For Immediate Release

Organization Profile: 

Rob Mosrie, US Campaign to End the Israeli Occupation (202) 332-0994,
Rebecca Vilkomerson, Jewish Voice for Peace (718) 310-8655

Human Rights Groups Ask State Department to Call for Release of Palestinian Nonviolent Activist

WASHINGTON - Representatives from four US human rights groups met with State Department
officials on Friday, October 22nd, and delivered a letter addressed to Secretary of State Clinton signed by more than 5,000 individuals
calling for the US government to demand that Israel free Abdallah Abu Rahmah, a leading Palestinian nonviolent protest organizer. Abu Rahmah, from
the West Bank village of Bil’in, was sentenced on October 11th in Israeli military court to
one year in prison for his part in organizing Bil’in’s five-year campaign of
civil disobedience to Israel’s construction of a fence and settlements on
village land in violation of international law. Abu Rahmah’s conviction has been
denounced by the UK Foreign Office, the EU, Human Rights Watch, Amnesty International, B’Tselem and South African anti-apartheid leader Desmond Tutu.

Rob Mosrie, Executive Director of the US Campaign to End the Israeli Occupation said, “Israel’s arrest of non-violent activists like Abdallah Abu Rahmah mocks
President Obama’s call in his Cairo speech for Palestinians to use only
nonviolent means to gain their freedom. What kind of message does it send to a community when their nonviolent
leadership is jailed?”

The letter delivered to the State Department and addressed to Hillary
Clinton was signed by 35 organizations and 5,270 individuals and written before
Abdallah Abu Rahmah’s October 11th sentencing. The letter noted that in July 2010 in Krakow at a meeting of
the intergovernmental group Community of Democracies, Secretary of State Clinton saluted
“civil society activists around the world who have recently been harassed,
censored, cut off from funding, arrested, prosecuted, even killed,” and called
for coordinated international efforts to defend them. The letter to Clinton
continued, “Abdallah Abu Rahmah is one of these activists who, in pursuit of
human rights, has been unjustly imprisoned.”

Representatives from Adalah-NY, CODEPINK, Jewish Voice for Peace and the US
Campaign to End the Israeli Occupation
stressed to State
Department officials that, in the next two weeks, the Israeli government is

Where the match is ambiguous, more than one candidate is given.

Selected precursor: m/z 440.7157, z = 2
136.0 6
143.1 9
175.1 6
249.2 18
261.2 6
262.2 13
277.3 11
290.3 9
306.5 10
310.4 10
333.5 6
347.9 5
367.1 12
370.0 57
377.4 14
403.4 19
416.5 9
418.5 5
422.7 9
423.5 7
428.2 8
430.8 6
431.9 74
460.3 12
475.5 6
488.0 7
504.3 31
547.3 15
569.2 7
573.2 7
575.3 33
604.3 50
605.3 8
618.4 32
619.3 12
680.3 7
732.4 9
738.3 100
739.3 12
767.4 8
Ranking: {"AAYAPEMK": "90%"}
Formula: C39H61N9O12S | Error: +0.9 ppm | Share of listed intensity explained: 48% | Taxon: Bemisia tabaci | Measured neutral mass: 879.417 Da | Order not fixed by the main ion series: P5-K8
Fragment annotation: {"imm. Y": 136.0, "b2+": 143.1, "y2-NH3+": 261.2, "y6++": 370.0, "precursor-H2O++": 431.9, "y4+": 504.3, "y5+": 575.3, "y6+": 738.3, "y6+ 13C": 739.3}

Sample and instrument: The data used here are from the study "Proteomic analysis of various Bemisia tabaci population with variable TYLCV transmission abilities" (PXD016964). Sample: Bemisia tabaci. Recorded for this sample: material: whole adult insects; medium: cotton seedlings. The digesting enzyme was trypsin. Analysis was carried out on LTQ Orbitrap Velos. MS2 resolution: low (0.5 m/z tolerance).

expected to appeal to lengthen Abu Rahmah’s one year sentence. Last week, an
Israeli military court extended the sentence for another Bil’in protester, Adeeb
Abu Rahmah, from one year to 18 months in response to an Israeli government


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participated in the protest in Bil’in and found Abdallah Abu Rahmah to
be a great leader who emphasized the importance of non-violence," said
Medea Benjamin of CODEPINK. "Charging him and activists in the
neighboring village of Ni’lin with “incitement” and
organizing “illegal protests” effectively outlaw freedom of
expression and peaceful protest.”

Human Rights Watch called Abdallah Abu Rahmah’s conviction “the unjust result of an unfair
trial,” noting that he was convicted of inciting stone throwing based on
statements of arrested children who had no legal representation, said they were
coerced by their Israeli interrogators into making the accusations and retracted
them in court. Human Rights Watch, Amnesty International and the Israeli human rights organization B’Tselem,
all criticized the 1967 Israeli military order 101 under which Abdallah Abu
Rahmah was convicted for its extremely broad definition of incitement -
“attempting to… influence public opinion in the area in a way that may disturb
the public peace or public order” - and its requirement for a permit for any
gathering of 10 people or more listening to a speech or walking for purposes
that can be interpreted as political. Though the Israeli military generally
films the demonstrations in Bil’in, the Israeli military did not present a single piece of video evidence linking Abdallah Abu
Rahmah with incitement or violence.

The Israeli military began the latest wave of protest arrests around
September, 2009, also arresting protest organizers and boycott activists
Mohammad Othman and Jamal Juma’
of the Palestinian organization Stop the Wall. After being held for a period
without access to their lawyers and without charges, both Othman and Juma’ were
released three and a half months and four weeks respectively. 20 Palestinians
have been killed in protests against the wall since 2004, including one
individual from Bil’in and five from Ni’ilin. 79 protesters from Bil’in have
been arrested since 2004, and 116 protesters from Ni’ilin have been arrested
since May, 2008.

During protests the Israeli military has killed two US citizens, Rachel
Corrie and Furkan Dogan, and seriously injured two others, Tristan Anderson and
Emily Henochowicz.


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CODEPINK is a women-initiated grassroots peace and social justice movement working to end the wars in Iraq and Afghanistan, stop new wars, and redirect our resources into healthcare, education, green jobs and other life-affirming activities. CODEPINK rejects foreign policies based on domination and aggression, and instead calls for policies based on diplomacy, compassion and a commitment to international law. With an emphasis on joy and humor, CODEPINK women and men seek to activate, amplify and inspire a community of peacemakers through creative campaigns and a commitment to non-violence.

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